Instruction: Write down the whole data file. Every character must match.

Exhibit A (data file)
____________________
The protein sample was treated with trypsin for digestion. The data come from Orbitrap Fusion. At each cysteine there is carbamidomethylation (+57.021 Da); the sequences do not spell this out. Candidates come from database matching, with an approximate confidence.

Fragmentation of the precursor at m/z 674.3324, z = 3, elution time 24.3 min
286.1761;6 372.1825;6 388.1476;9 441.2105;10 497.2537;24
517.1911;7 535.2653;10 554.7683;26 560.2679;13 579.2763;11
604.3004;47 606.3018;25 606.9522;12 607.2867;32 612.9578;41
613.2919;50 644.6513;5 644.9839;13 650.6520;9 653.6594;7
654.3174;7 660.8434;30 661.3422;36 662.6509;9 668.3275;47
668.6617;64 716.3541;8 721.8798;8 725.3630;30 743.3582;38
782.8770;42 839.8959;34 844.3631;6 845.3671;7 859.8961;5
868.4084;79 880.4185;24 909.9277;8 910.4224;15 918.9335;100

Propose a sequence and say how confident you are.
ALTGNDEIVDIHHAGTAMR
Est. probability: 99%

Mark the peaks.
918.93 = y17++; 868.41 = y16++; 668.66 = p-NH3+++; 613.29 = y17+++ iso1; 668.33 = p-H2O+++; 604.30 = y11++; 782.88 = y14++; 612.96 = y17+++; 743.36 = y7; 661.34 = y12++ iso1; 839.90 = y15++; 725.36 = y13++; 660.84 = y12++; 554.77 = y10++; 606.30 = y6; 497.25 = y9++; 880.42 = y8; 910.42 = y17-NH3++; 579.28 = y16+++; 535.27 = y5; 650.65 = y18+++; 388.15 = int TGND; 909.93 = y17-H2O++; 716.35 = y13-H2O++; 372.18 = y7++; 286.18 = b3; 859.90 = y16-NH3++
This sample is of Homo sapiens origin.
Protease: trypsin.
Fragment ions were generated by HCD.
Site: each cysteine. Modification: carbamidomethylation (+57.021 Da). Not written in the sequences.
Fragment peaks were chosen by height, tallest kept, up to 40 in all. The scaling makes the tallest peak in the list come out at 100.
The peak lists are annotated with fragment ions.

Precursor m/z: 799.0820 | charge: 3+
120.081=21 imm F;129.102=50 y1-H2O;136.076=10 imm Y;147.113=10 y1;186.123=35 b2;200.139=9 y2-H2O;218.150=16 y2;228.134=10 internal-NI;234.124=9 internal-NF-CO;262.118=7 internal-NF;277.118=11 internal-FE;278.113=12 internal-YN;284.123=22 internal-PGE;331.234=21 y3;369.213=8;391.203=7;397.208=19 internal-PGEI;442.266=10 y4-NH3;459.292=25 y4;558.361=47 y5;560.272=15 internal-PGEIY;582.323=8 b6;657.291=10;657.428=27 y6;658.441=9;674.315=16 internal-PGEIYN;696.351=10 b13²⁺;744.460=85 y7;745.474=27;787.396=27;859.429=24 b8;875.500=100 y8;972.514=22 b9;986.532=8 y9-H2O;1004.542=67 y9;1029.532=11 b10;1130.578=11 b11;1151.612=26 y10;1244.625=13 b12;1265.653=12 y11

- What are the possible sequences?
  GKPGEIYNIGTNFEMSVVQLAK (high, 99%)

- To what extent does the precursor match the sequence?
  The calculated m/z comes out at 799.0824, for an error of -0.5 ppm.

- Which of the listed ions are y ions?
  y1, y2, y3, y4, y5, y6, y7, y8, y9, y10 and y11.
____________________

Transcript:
The protein sample was treated with trypsin for digestion. The data come from Orbitrap Fusion. At each cysteine there is carbamidomethylation (+57.021 Da); the sequences do not spell this out. Candidates come from database matching, with an approximate confidence.

Fragmentation of the precursor at m/z 674.3324, z = 3, elution time 24.3 min
286.1761;6 372.1825;6 388.1476;9 441.2105;10 497.2537;24
517.1911;7 535.2653;10 554.7683;26 560.2679;13 579.2763;11
604.3004;47 606.3018;25 606.9522;12 607.2867;32 612.9578;41
613.2919;50 644.6513;5 644.9839;13 650.6520;9 653.6594;7
654.3174;7 660.8434;30 661.3422;36 662.6509;9 668.3275;47
668.6617;64 716.3541;8 721.8798;8 725.3630;30 743.3582;38
782.8770;42 839.8959;34 844.3631;6 845.3671;7 859.8961;5
868.4084;79 880.4185;24 909.9277;8 910.4224;15 918.9335;100

Propose a sequence and say how confident you are.
ALTGNDEIVDIHHAGTAMR
Est. probability: 99%

Mark the peaks.
918.93 = y17++; 868.41 = y16++; 668.66 = p-NH3+++; 613.29 = y17+++ iso1; 668.33 = p-H2O+++; 604.30 = y11++; 782.88 = y14++; 612.96 = y17+++; 743.36 = y7; 661.34 = y12++ iso1; 839.90 = y15++; 725.36 = y13++; 660.84 = y12++; 554.77 = y10++; 606.30 = y6; 497.25 = y9++; 880.42 = y8; 910.42 = y17-NH3++; 579.28 = y16+++; 535.27 = y5; 650.65 = y18+++; 388.15 = int TGND; 909.93 = y17-H2O++; 716.35 = y13-H2O++; 372.18 = y7++; 286.18 = b3; 859.90 = y16-NH3++
This sample is of Homo sapiens origin.
Protease: trypsin.
Fragment ions were generated by HCD.
Site: each cysteine. Modification: carbamidomethylation (+57.021 Da). Not written in the sequences.
Fragment peaks were chosen by height, tallest kept, up to 40 in all. The scaling makes the tallest peak in the list come out at 100.
The peak lists are annotated with fragment ions.

Precursor m/z: 799.0820 | charge: 3+
120.081=21 imm F;129.102=50 y1-H2O;136.076=10 imm Y;147.113=10 y1;186.123=35 b2;200.139=9 y2-H2O;218.150=16 y2;228.134=10 internal-NI;234.124=9 internal-NF-CO;262.118=7 internal-NF;277.118=11 internal-FE;278.113=12 internal-YN;284.123=22 internal-PGE;331.234=21 y3;369.213=8;391.203=7;397.208=19 internal-PGEI;442.266=10 y4-NH3;459.292=25 y4;558.361=47 y5;560.272=15 internal-PGEIY;582.323=8 b6;657.291=10;657.428=27 y6;658.441=9;674.315=16 internal-PGEIYN;696.351=10 b13²⁺;744.460=85 y7;745.474=27;787.396=27;859.429=24 b8;875.500=100 y8;972.514=22 b9;986.532=8 y9-H2O;1004.542=67 y9;1029.532=11 b10;1130.578=11 b11;1151.612=26 y10;1244.625=13 b12;1265.653=12 y11

- What are the possible sequences?
  GKPGEIYNIGTNFEMSVVQLAK (high, 99%)

- To what extent does the precursor match the sequence?
  The calculated m/z comes out at 799.0824, for an error of -0.5 ppm.

- Which of the listed ions are y ions?
  y1, y2, y3, y4, y5, y6, y7, y8, y9, y10 and y11.